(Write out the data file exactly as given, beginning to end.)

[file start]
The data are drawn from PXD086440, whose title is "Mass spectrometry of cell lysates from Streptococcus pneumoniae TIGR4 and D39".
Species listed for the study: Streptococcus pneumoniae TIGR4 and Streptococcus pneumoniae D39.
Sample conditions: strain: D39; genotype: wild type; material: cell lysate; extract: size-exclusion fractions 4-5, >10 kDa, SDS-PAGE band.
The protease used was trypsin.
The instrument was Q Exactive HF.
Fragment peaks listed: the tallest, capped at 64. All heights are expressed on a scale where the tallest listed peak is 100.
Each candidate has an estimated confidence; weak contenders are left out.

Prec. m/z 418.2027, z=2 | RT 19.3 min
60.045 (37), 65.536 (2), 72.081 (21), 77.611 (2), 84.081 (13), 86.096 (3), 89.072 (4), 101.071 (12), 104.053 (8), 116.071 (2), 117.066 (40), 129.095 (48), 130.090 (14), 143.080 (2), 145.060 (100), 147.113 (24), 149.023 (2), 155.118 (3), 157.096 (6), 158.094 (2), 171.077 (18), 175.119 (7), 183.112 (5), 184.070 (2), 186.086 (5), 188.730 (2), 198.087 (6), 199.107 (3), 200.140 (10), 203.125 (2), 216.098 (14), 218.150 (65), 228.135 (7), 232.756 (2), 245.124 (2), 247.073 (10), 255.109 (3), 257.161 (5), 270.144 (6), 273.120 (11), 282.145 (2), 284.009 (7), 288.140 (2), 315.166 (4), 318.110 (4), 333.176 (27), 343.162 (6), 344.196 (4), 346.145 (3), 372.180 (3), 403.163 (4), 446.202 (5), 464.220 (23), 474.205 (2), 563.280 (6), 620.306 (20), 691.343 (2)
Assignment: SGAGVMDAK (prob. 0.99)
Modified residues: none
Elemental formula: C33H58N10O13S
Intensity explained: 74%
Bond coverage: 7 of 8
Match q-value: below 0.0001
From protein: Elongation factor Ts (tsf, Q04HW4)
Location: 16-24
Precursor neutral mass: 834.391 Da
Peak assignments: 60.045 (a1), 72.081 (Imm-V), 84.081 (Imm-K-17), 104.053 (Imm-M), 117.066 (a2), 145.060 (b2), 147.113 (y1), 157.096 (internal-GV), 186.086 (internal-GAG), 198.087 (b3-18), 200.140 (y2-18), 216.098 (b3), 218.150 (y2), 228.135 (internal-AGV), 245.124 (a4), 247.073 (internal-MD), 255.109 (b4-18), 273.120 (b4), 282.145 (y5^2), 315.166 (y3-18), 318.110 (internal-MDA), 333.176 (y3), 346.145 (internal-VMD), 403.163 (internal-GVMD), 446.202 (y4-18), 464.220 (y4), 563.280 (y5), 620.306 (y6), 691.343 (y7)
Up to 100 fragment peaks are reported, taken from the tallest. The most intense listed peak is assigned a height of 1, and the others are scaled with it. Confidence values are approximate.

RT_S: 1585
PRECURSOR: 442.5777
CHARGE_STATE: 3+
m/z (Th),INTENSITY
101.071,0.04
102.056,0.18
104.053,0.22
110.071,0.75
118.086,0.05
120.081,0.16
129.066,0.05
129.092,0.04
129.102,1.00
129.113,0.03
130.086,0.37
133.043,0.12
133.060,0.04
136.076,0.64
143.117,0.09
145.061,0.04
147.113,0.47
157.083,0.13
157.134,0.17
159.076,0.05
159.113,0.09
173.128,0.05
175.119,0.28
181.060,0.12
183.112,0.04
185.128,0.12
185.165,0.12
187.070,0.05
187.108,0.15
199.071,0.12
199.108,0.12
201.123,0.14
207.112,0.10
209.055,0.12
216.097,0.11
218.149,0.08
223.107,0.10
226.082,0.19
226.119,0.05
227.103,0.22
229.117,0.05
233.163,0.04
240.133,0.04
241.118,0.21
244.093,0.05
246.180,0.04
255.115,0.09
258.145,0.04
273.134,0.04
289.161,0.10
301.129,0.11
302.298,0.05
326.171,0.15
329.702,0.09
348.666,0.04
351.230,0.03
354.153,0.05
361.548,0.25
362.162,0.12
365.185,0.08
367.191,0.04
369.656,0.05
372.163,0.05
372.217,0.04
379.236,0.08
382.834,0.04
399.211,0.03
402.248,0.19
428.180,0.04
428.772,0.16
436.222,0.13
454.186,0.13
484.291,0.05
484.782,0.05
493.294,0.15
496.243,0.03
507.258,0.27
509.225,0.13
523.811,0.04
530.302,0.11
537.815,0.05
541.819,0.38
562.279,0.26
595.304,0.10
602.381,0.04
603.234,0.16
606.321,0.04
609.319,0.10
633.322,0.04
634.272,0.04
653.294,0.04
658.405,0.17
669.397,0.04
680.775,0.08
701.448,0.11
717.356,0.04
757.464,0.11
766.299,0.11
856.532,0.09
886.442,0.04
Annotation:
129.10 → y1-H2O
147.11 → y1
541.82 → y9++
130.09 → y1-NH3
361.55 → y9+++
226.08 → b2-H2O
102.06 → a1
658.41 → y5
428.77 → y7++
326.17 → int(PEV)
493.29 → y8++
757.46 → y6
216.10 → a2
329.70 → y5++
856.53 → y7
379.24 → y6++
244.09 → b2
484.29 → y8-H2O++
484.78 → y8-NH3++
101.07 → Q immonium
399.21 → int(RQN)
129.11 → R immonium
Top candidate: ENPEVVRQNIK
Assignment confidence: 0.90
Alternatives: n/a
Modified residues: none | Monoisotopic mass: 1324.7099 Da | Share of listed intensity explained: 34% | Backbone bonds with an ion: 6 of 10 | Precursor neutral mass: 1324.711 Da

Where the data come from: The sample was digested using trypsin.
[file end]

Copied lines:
The data are drawn from PXD086440, whose title is "Mass spectrometry of cell lysates from Streptococcus pneumoniae TIGR4 and D39".
Species listed for the study: Streptococcus pneumoniae TIGR4 and Streptococcus pneumoniae D39.
Sample conditions: strain: D39; genotype: wild type; material: cell lysate; extract: size-exclusion fractions 4-5, >10 kDa, SDS-PAGE band.
The protease used was trypsin.
The instrument was Q Exactive HF.
Fragment peaks listed: the tallest, capped at 64. All heights are expressed on a scale where the tallest listed peak is 100.
Each candidate has an estimated confidence; weak contenders are left out.

Prec. m/z 418.2027, z=2 | RT 19.3 min
60.045 (37), 65.536 (2), 72.081 (21), 77.611 (2), 84.081 (13), 86.096 (3), 89.072 (4), 101.071 (12), 104.053 (8), 116.071 (2), 117.066 (40), 129.095 (48), 130.090 (14), 143.080 (2), 145.060 (100), 147.113 (24), 149.023 (2), 155.118 (3), 157.096 (6), 158.094 (2), 171.077 (18), 175.119 (7), 183.112 (5), 184.070 (2), 186.086 (5), 188.730 (2), 198.087 (6), 199.107 (3), 200.140 (10), 203.125 (2), 216.098 (14), 218.150 (65), 228.135 (7), 232.756 (2), 245.124 (2), 247.073 (10), 255.109 (3), 257.161 (5), 270.144 (6), 273.120 (11), 282.145 (2), 284.009 (7), 288.140 (2), 315.166 (4), 318.110 (4), 333.176 (27), 343.162 (6), 344.196 (4), 346.145 (3), 372.180 (3), 403.163 (4), 446.202 (5), 464.220 (23), 474.205 (2), 563.280 (6), 620.306 (20), 691.343 (2)
Assignment: SGAGVMDAK (prob. 0.99)
Modified residues: none
Elemental formula: C33H58N10O13S
Intensity explained: 74%
Bond coverage: 7 of 8
Match q-value: below 0.0001
From protein: Elongation factor Ts (tsf, Q04HW4)
Location: 16-24
Precursor neutral mass: 834.391 Da
Peak assignments: 60.045 (a1), 72.081 (Imm-V), 84.081 (Imm-K-17), 104.053 (Imm-M), 117.066 (a2), 145.060 (b2), 147.113 (y1), 157.096 (internal-GV), 186.086 (internal-GAG), 198.087 (b3-18), 200.140 (y2-18), 216.098 (b3), 218.150 (y2), 228.135 (internal-AGV), 245.124 (a4), 247.073 (internal-MD), 255.109 (b4-18), 273.120 (b4), 282.145 (y5^2), 315.166 (y3-18), 318.110 (internal-MDA), 333.176 (y3), 346.145 (internal-VMD), 403.163 (internal-GVMD), 446.202 (y4-18), 464.220 (y4), 563.280 (y5), 620.306 (y6), 691.343 (y7)
Up to 100 fragment peaks are reported, taken from the tallest. The most intense listed peak is assigned a height of 1, and the others are scaled with it. Confidence values are approximate.

RT_S: 1585
PRECURSOR: 442.5777
CHARGE_STATE: 3+
m/z (Th),INTENSITY
101.071,0.04
102.056,0.18
104.053,0.22
110.071,0.75
118.086,0.05
120.081,0.16
129.066,0.05
129.092,0.04
129.102,1.00
129.113,0.03
130.086,0.37
133.043,0.12
133.060,0.04
136.076,0.64
143.117,0.09
145.061,0.04
147.113,0.47
157.083,0.13
157.134,0.17
159.076,0.05
159.113,0.09
173.128,0.05
175.119,0.28
181.060,0.12
183.112,0.04
185.128,0.12
185.165,0.12
187.070,0.05
187.108,0.15
199.071,0.12
199.108,0.12
201.123,0.14
207.112,0.10
209.055,0.12
216.097,0.11
218.149,0.08
223.107,0.10
226.082,0.19
226.119,0.05
227.103,0.22
229.117,0.05
233.163,0.04
240.133,0.04
241.118,0.21
244.093,0.05
246.180,0.04
255.115,0.09
258.145,0.04
273.134,0.04
289.161,0.10
301.129,0.11
302.298,0.05
326.171,0.15
329.702,0.09
348.666,0.04
351.230,0.03
354.153,0.05
361.548,0.25
362.162,0.12
365.185,0.08
367.191,0.04
369.656,0.05
372.163,0.05
372.217,0.04
379.236,0.08
382.834,0.04
399.211,0.03
402.248,0.19
428.180,0.04
428.772,0.16
436.222,0.13
454.186,0.13
484.291,0.05
484.782,0.05
493.294,0.15
496.243,0.03
507.258,0.27
509.225,0.13
523.811,0.04
530.302,0.11
537.815,0.05
541.819,0.38
562.279,0.26
595.304,0.10
602.381,0.04
603.234,0.16
606.321,0.04
609.319,0.10
633.322,0.04
634.272,0.04
653.294,0.04
658.405,0.17
669.397,0.04
680.775,0.08
701.448,0.11
717.356,0.04
757.464,0.11
766.299,0.11
856.532,0.09
886.442,0.04
Annotation:
129.10 → y1-H2O
147.11 → y1
541.82 → y9++
130.09 → y1-NH3
361.55 → y9+++
226.08 → b2-H2O
102.06 → a1
658.41 → y5
428.77 → y7++
326.17 → int(PEV)
493.29 → y8++
757.46 → y6
216.10 → a2
329.70 → y5++
856.53 → y7
379.24 → y6++
244.09 → b2
484.29 → y8-H2O++
484.78 → y8-NH3++
101.07 → Q immonium
399.21 → int(RQN)
129.11 → R immonium
Top candidate: ENPEVVRQNIK
Assignment confidence: 0.90
Alternatives: n/a
Modified residues: none | Monoisotopic mass: 1324.7099 Da | Share of listed intensity explained: 34% | Backbone bonds with an ion: 6 of 10 | Precursor neutral mass: 1324.711 Da

Where the data come from: The sample was digested using trypsin.